The legal fee in a Chapter 7 bankruptcy can vary widely depending on the complexity of the case. Fees have risen steadily since the 2005 overhaul of the bankruptcy laws, which impacted Arkansas and the entire country. Those laws increased considerably the amount of labor that the attorneys and their staffs had to put into a bankruptcy case.
Those consumers who are looking to file for bankruptcy may feel that they a have brick wall in their way when they do not have the legal fee required to get a case started. There are some common ways to address the problem, which center mainly on raising the funds, working a payment plan or trying to minimize costs and filing pro se. The first option may be the best, since once a person has the funds, the case can be filed and expedited without delay.
In that case, some persons who have been paying on certain debts, such as credit cards, prior to the bankruptcy can stop making the payments. It would be foolish to keep paying while considering the decision to eliminate all unsecured debt. In cases in which payments are a factor, the funds for legal fees can be made up from the stopped payments. Many persons take gifts from parents and even grandparents, which is generally a hassle-free way to do raise funds.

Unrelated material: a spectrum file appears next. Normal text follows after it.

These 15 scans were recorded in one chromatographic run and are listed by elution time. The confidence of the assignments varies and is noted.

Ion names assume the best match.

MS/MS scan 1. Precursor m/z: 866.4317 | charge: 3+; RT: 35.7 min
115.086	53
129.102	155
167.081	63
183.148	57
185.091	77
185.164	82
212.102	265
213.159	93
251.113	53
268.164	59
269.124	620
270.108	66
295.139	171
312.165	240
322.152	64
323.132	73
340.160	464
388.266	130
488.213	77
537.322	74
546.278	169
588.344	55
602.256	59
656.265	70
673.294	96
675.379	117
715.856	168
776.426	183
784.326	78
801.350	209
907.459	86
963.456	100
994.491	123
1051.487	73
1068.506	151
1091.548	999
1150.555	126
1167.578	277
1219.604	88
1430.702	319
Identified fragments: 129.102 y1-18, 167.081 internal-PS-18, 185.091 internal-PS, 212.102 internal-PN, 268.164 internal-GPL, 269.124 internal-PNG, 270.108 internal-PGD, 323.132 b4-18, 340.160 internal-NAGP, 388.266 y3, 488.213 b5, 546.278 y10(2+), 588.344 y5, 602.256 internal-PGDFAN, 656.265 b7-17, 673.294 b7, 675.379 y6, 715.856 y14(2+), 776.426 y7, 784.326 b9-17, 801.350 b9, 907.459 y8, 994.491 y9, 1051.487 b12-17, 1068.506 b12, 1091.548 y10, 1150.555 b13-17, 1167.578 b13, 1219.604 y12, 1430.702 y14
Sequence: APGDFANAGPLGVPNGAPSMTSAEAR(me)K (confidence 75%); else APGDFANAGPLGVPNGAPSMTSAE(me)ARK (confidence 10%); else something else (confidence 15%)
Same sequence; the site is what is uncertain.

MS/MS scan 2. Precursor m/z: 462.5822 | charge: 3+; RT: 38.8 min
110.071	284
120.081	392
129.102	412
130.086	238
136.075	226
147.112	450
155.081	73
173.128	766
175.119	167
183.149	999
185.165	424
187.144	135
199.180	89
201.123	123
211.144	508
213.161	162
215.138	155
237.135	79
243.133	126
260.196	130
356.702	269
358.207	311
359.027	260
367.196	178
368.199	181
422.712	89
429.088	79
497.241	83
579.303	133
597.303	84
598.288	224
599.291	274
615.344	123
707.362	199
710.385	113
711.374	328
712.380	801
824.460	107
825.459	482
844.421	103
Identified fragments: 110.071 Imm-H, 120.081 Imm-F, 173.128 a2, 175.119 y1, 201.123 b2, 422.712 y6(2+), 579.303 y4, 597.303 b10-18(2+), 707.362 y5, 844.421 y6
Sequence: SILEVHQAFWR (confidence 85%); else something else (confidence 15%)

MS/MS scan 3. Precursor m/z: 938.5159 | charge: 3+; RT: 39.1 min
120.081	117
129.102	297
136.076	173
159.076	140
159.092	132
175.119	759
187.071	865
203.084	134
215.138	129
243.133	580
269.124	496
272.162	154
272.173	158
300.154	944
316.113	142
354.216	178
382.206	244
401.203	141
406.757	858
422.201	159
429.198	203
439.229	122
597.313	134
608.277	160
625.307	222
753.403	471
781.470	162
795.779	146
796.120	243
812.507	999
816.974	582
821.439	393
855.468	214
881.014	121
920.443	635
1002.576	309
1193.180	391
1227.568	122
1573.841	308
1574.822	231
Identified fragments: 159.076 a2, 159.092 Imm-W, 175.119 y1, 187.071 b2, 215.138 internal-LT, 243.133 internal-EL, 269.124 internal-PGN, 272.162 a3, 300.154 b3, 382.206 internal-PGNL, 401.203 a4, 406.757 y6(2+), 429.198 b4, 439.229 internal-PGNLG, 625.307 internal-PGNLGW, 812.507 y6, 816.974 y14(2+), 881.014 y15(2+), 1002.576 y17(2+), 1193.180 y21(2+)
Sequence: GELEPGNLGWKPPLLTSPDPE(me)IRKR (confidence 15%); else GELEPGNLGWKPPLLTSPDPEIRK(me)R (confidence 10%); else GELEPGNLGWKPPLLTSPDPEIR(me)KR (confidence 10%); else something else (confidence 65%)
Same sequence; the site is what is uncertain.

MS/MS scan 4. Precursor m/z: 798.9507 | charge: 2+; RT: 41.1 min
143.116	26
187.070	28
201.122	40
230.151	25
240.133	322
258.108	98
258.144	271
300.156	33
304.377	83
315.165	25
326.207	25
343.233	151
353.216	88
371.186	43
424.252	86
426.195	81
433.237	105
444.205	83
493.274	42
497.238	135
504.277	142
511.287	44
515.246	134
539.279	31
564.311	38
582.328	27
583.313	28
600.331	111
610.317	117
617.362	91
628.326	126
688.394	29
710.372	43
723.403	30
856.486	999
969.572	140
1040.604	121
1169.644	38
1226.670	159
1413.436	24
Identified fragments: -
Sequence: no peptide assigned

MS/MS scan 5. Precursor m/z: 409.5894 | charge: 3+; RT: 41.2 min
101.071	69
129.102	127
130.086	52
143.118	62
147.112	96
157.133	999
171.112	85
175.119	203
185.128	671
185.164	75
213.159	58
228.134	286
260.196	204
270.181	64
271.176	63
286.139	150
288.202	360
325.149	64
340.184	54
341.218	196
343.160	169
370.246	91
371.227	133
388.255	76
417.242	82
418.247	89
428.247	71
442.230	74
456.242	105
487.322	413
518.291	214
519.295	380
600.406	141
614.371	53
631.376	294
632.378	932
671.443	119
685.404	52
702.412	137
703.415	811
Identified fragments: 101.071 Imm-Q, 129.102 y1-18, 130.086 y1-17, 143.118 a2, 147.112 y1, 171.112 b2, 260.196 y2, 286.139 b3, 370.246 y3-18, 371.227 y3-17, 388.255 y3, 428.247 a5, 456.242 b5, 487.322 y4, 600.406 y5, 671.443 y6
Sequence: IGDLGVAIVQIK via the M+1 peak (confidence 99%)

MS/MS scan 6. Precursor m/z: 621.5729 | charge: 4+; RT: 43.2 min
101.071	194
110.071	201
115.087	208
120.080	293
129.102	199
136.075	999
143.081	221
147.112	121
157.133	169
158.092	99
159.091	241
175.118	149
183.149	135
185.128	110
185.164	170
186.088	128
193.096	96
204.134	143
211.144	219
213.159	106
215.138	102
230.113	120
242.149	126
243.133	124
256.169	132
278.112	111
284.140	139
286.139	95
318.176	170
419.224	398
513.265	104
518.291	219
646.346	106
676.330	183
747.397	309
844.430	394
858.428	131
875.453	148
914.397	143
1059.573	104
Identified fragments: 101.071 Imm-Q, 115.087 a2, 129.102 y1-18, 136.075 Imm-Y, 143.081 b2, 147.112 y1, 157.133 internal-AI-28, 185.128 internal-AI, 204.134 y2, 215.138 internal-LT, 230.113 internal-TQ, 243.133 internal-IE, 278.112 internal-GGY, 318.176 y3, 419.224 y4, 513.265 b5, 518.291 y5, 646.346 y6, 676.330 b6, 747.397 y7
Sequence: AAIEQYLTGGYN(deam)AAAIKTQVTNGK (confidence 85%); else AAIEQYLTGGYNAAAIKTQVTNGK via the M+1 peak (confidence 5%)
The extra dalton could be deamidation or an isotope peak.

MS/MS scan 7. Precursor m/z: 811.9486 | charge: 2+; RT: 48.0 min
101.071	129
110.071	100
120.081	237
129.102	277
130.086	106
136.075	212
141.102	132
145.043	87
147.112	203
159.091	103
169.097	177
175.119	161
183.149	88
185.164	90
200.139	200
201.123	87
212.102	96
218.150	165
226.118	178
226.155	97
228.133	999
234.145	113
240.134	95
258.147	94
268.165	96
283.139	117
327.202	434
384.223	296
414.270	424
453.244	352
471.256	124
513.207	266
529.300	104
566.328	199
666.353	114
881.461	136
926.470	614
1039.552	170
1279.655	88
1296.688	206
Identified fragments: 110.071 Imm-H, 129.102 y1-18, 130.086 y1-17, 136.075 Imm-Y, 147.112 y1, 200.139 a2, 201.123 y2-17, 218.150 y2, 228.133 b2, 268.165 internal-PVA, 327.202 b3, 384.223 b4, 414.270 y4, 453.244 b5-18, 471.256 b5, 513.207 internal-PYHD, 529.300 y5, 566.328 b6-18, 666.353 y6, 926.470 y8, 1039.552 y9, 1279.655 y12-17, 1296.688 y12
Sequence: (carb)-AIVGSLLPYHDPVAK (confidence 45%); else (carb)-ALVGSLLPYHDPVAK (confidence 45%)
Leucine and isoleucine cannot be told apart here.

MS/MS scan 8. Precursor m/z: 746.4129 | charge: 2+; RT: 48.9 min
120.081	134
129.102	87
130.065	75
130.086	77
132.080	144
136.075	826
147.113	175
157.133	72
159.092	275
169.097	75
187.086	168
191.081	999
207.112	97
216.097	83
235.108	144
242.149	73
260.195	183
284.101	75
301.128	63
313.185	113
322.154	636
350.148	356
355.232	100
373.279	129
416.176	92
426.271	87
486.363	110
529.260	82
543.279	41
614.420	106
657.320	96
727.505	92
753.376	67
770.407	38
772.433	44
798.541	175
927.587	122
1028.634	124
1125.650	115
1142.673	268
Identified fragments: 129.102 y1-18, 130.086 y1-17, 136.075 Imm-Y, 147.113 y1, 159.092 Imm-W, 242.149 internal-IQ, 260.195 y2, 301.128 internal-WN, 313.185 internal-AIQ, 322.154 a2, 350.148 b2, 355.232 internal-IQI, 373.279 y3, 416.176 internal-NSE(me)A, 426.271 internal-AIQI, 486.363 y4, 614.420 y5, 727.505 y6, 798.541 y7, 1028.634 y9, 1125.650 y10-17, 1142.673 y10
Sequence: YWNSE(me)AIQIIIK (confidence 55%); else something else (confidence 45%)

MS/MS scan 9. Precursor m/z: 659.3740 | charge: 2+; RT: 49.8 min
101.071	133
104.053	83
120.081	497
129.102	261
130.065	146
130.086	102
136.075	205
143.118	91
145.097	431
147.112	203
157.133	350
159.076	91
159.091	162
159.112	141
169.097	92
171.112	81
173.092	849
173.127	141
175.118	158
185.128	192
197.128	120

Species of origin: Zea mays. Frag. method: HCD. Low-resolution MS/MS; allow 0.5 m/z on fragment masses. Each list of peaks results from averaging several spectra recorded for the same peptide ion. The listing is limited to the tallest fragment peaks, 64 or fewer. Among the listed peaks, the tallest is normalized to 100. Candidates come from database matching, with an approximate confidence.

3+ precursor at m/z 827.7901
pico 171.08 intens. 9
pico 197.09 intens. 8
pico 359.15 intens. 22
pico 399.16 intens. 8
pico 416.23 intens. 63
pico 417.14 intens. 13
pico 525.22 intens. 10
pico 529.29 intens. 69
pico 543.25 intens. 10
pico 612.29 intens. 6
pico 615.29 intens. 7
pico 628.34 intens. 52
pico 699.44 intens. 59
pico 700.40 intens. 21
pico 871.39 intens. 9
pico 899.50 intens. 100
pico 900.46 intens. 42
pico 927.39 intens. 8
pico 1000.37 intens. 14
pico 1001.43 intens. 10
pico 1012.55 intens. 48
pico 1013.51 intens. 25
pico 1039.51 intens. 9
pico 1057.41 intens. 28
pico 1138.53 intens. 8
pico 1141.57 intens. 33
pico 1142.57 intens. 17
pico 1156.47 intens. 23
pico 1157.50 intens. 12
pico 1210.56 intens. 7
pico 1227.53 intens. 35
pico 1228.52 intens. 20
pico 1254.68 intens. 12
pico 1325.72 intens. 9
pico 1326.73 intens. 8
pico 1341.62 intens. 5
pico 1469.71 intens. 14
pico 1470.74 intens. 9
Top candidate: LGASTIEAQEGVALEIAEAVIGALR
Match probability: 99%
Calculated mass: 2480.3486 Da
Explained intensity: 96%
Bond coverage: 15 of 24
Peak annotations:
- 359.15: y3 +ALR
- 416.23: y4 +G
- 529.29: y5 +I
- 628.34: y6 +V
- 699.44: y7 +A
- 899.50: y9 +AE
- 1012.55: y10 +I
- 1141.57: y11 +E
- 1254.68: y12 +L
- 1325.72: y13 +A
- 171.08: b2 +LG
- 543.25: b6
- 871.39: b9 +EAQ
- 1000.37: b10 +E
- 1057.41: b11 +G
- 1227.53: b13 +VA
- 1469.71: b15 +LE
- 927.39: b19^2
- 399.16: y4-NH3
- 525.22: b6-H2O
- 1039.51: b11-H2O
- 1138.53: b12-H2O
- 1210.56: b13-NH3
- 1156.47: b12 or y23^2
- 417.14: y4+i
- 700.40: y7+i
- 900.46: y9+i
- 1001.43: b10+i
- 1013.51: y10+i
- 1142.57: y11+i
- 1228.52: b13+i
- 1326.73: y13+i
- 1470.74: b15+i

However, when these strategies fail, it is usually possible to work a payment plan with the office of one’s consumer bankruptcy attorney. In that case, this will require a delay in filing the case until one can get all payments completed. To file a bankruptcy while still owing legal fees turns the attorney into a creditor and creates a conflict of interest. As far as filing pro se, or self-representation, this is decidedly the last option and the worst. The bankruptcy laws are more complex than ever, and filing pro se in Arkansas or elsewhere could be a self-defeating and risky proposition that makes little sense.
Source: palmbeachpost.com, “How to Pay for Bankruptcy When You’re Broke”, Sean Pyles, Oct. 25, 2016